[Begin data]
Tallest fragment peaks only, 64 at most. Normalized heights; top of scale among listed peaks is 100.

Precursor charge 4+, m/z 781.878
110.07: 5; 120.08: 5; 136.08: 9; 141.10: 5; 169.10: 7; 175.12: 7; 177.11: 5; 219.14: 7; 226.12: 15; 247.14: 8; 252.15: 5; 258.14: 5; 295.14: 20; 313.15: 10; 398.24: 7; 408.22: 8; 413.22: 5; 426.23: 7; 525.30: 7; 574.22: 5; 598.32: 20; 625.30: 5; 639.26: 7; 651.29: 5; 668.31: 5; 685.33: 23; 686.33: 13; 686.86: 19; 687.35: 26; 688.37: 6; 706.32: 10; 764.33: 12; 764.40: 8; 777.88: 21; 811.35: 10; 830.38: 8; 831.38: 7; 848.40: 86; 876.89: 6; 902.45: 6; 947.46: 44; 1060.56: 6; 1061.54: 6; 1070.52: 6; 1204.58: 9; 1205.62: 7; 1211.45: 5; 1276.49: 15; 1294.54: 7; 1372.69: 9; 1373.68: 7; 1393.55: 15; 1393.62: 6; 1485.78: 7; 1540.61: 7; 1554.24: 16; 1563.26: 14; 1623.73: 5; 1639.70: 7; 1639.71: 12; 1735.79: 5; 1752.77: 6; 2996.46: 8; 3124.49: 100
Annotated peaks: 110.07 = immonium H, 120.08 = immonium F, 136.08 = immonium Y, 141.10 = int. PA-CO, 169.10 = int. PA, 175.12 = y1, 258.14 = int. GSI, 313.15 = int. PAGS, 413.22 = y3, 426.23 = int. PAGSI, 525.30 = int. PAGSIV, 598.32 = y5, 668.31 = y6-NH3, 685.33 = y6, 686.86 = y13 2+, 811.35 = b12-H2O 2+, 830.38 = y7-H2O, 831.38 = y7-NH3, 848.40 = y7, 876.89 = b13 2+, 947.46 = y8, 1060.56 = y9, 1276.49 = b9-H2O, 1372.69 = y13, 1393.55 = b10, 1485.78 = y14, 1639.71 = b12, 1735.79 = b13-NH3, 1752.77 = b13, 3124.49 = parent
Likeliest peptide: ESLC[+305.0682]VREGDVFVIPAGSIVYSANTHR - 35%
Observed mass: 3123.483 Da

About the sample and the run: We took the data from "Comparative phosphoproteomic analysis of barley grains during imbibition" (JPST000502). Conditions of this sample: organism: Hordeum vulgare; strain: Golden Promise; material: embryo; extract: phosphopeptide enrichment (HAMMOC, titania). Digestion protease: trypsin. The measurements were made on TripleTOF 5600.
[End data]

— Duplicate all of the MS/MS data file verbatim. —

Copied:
Tallest fragment peaks only, 64 at most. Normalized heights; top of scale among listed peaks is 100.

Precursor charge 4+, m/z 781.878
110.07: 5; 120.08: 5; 136.08: 9; 141.10: 5; 169.10: 7; 175.12: 7; 177.11: 5; 219.14: 7; 226.12: 15; 247.14: 8; 252.15: 5; 258.14: 5; 295.14: 20; 313.15: 10; 398.24: 7; 408.22: 8; 413.22: 5; 426.23: 7; 525.30: 7; 574.22: 5; 598.32: 20; 625.30: 5; 639.26: 7; 651.29: 5; 668.31: 5; 685.33: 23; 686.33: 13; 686.86: 19; 687.35: 26; 688.37: 6; 706.32: 10; 764.33: 12; 764.40: 8; 777.88: 21; 811.35: 10; 830.38: 8; 831.38: 7; 848.40: 86; 876.89: 6; 902.45: 6; 947.46: 44; 1060.56: 6; 1061.54: 6; 1070.52: 6; 1204.58: 9; 1205.62: 7; 1211.45: 5; 1276.49: 15; 1294.54: 7; 1372.69: 9; 1373.68: 7; 1393.55: 15; 1393.62: 6; 1485.78: 7; 1540.61: 7; 1554.24: 16; 1563.26: 14; 1623.73: 5; 1639.70: 7; 1639.71: 12; 1735.79: 5; 1752.77: 6; 2996.46: 8; 3124.49: 100
Annotated peaks: 110.07 = immonium H, 120.08 = immonium F, 136.08 = immonium Y, 141.10 = int. PA-CO, 169.10 = int. PA, 175.12 = y1, 258.14 = int. GSI, 313.15 = int. PAGS, 413.22 = y3, 426.23 = int. PAGSI, 525.30 = int. PAGSIV, 598.32 = y5, 668.31 = y6-NH3, 685.33 = y6, 686.86 = y13 2+, 811.35 = b12-H2O 2+, 830.38 = y7-H2O, 831.38 = y7-NH3, 848.40 = y7, 876.89 = b13 2+, 947.46 = y8, 1060.56 = y9, 1276.49 = b9-H2O, 1372.69 = y13, 1393.55 = b10, 1485.78 = y14, 1639.71 = b12, 1735.79 = b13-NH3, 1752.77 = b13, 3124.49 = parent
Likeliest peptide: ESLC[+305.0682]VREGDVFVIPAGSIVYSANTHR - 35%
Observed mass: 3123.483 Da

About the sample and the run: We took the data from "Comparative phosphoproteomic analysis of barley grains during imbibition" (JPST000502). Conditions of this sample: organism: Hordeum vulgare; strain: Golden Promise; material: embryo; extract: phosphopeptide enrichment (HAMMOC, titania). Digestion protease: trypsin. The measurements were made on TripleTOF 5600.